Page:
You see it being played out again in the fictionalized old West of mid-19th century where men like Liberty Valance (a westerner himself) threaten a resilient peace loving western civilization that is being nurtured by newly arrived immigrant settlers in Shinbone.

    And ofcourse we see this clash played out day in and day out in the Orient. Even in the 21st cen. It wasn't that long ago that Veerappan held Indian govts to ransom.

    To my mind it is the permanence of barbaric tendencies that one learns about while watching films like Sholay. We may live in an age of i-phones, space-jets and live-in relationships. But we're never too far away from being destroyed by barbarians. The great civilization we live in can decline as precipitously as Rome did if we're not vigilant.

  4. Shrikanth: Jayant was a wonderful actor, and not just in villain roles. He is delightful as a gruff, slightly slow-witted Pathan in Hrishikesh Mukherjee's Mem Didi.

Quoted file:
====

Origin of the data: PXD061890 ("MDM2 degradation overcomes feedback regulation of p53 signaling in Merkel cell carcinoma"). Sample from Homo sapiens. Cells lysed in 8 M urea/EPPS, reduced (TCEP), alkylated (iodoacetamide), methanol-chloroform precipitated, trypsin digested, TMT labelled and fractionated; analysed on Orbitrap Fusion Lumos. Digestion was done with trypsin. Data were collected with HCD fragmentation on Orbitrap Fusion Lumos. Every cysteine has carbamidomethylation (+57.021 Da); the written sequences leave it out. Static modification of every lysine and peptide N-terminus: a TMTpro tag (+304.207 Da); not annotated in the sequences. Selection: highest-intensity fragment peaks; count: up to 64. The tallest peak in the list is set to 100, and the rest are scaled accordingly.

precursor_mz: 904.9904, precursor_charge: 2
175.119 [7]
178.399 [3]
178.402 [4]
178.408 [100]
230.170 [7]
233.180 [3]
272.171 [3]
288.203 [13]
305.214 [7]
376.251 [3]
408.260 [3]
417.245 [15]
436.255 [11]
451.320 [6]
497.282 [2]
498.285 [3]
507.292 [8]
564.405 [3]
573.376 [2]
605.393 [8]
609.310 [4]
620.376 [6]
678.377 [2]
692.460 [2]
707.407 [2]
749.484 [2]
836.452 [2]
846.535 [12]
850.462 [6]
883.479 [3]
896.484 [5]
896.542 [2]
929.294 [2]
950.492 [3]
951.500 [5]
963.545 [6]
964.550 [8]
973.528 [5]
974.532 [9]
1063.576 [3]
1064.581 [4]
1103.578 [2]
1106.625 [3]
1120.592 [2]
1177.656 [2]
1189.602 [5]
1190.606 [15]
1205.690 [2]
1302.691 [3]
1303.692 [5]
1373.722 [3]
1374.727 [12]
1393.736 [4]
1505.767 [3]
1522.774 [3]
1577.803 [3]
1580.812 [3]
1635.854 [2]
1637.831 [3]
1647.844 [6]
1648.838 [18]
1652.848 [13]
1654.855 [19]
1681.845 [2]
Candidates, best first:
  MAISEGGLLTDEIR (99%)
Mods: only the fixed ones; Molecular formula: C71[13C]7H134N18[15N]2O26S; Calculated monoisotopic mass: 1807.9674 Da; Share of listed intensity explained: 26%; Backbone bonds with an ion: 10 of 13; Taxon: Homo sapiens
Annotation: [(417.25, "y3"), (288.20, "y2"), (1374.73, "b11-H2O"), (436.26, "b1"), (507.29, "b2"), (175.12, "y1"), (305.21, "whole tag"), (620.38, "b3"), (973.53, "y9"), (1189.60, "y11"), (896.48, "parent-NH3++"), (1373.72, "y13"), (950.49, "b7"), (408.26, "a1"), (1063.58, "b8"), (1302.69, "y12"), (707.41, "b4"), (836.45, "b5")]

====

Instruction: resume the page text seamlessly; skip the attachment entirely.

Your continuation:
On a related note, I think Anupama Chopra got Amjad Khan's age wrong in her Sholay book. He was born in 1940, and in his early 30s when he got the Gabbar role.

  5. Pessimist Fool: that scene was Benegal being droll and nudge-winkey, I think - creating an apparently mainstream song sequence but then superimposing the credits of his film on top of it. Good fun.

  6. He is delightful as a gruff, slightly slow-witted Pathan in Hrishikesh Mukherjee's Mem Didi.

    You seem to have watched practically every Hrisikesh Mukherjee film!

    By the way I saw Mili the other day post your recommendation. Brilliant performances.

  7. I find it curious that Sholay has a Kurosawa like atmosphere building opening sequence while its inspiration Seven Samurai cuts to the chase almost immediately establishing the story. I think you did write about the connections in several other posts.

  8. @ Jai: Did you notice in Bhumika's credits. Smita Patil's name remains while names of actors who are playing men in her life come and go pretty much mirroring movie's story. I think this must be one joke Benegal must be still laughing today

  9. Brilliant observation, about Jai and Veeru finding a family. Pendantic bit - that should be "anaath", not "anaarth" for orphan.